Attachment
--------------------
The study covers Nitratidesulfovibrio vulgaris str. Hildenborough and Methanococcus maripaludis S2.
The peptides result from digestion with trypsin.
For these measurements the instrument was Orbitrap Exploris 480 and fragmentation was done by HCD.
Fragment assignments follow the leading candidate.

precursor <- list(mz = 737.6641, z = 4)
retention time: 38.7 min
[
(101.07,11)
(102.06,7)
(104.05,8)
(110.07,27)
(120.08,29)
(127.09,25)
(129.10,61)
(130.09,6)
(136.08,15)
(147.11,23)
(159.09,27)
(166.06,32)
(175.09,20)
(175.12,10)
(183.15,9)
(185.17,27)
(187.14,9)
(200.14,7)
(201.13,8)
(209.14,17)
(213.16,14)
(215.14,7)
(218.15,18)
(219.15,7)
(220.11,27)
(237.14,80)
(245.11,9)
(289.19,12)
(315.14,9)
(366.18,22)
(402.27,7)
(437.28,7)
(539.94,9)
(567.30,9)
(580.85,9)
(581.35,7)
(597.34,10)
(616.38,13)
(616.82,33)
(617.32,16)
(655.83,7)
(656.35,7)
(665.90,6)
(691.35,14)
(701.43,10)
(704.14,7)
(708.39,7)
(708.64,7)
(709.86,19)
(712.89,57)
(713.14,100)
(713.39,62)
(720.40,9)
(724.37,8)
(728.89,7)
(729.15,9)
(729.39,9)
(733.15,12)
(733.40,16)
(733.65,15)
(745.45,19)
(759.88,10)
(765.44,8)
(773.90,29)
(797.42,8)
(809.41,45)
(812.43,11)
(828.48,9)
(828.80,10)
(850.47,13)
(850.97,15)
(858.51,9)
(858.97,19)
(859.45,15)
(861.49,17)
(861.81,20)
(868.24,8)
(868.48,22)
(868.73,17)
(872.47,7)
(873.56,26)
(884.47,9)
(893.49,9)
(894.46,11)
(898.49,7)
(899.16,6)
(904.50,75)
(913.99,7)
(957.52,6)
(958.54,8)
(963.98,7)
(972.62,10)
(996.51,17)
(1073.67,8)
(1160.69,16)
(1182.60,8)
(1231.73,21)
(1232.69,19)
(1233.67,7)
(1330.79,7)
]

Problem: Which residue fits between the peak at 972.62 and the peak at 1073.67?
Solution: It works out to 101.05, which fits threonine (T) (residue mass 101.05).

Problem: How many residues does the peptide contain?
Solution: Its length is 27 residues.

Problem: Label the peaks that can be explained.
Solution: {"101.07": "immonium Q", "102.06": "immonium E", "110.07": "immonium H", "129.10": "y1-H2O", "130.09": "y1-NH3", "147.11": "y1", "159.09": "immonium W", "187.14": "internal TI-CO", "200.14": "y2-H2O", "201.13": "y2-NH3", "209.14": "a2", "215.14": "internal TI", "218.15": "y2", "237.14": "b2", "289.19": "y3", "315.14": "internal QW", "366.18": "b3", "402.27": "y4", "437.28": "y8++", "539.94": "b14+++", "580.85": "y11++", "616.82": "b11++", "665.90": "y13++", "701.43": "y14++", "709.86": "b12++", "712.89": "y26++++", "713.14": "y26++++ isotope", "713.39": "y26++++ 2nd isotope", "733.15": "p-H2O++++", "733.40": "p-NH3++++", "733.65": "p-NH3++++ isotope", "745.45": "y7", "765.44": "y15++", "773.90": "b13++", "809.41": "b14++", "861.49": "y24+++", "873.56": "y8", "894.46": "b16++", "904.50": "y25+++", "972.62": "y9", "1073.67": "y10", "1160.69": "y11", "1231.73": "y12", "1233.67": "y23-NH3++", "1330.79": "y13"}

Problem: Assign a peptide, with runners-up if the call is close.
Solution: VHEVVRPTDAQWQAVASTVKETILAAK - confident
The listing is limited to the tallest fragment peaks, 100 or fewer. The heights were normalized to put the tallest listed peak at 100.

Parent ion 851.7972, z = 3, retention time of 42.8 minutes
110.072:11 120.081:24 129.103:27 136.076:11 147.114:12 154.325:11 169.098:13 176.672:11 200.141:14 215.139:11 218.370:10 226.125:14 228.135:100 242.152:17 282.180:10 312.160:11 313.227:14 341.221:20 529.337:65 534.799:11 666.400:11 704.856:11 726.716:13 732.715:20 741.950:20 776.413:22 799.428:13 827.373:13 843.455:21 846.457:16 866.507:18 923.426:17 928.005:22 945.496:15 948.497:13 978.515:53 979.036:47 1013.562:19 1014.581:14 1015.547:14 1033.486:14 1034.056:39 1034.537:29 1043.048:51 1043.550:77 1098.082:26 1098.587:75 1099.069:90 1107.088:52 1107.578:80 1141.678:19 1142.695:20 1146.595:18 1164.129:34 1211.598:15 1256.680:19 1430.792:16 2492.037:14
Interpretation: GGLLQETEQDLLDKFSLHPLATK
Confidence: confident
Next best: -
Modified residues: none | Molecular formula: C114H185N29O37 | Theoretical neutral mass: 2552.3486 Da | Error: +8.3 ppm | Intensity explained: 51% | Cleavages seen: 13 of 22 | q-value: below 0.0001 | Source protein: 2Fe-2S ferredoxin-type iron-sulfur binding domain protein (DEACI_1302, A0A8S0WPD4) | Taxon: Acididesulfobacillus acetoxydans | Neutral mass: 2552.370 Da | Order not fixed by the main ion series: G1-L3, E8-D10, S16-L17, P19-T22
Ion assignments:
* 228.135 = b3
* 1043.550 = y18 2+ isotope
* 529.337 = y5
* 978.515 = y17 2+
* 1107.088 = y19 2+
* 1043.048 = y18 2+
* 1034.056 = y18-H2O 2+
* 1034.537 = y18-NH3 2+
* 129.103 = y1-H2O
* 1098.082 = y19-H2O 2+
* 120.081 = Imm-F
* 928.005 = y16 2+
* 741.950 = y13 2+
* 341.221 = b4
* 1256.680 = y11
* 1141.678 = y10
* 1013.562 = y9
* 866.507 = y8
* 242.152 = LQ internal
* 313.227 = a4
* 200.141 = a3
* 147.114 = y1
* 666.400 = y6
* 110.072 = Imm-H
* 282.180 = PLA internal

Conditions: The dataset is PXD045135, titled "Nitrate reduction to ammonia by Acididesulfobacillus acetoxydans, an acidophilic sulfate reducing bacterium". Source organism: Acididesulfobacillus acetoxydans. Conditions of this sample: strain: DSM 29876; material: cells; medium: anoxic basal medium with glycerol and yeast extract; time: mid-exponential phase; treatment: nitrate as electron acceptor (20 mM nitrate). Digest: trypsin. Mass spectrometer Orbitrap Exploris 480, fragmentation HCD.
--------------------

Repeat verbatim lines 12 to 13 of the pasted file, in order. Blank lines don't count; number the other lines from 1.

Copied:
(120.08,29)
(127.09,25)